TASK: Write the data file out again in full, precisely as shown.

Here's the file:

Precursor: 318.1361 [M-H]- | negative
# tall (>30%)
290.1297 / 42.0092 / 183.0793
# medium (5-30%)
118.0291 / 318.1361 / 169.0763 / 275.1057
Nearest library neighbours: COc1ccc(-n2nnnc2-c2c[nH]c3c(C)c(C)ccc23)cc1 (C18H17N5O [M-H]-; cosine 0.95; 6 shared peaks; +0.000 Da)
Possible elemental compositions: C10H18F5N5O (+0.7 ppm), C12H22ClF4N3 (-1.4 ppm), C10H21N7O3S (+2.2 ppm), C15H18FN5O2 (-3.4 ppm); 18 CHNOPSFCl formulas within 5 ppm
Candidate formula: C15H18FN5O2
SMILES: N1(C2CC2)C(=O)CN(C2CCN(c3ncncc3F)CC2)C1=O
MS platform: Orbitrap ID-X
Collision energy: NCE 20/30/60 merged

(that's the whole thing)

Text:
Precursor: 318.1361 [M-H]- | negative
# tall (>30%)
290.1297 / 42.0092 / 183.0793
# medium (5-30%)
118.0291 / 318.1361 / 169.0763 / 275.1057
Nearest library neighbours: COc1ccc(-n2nnnc2-c2c[nH]c3c(C)c(C)ccc23)cc1 (C18H17N5O [M-H]-; cosine 0.95; 6 shared peaks; +0.000 Da)
Possible elemental compositions: C10H18F5N5O (+0.7 ppm), C12H22ClF4N3 (-1.4 ppm), C10H21N7O3S (+2.2 ppm), C15H18FN5O2 (-3.4 ppm); 18 CHNOPSFCl formulas within 5 ppm
Candidate formula: C15H18FN5O2
SMILES: N1(C2CC2)C(=O)CN(C2CCN(c3ncncc3F)CC2)C1=O
MS platform: Orbitrap ID-X
Collision energy: NCE 20/30/60 merged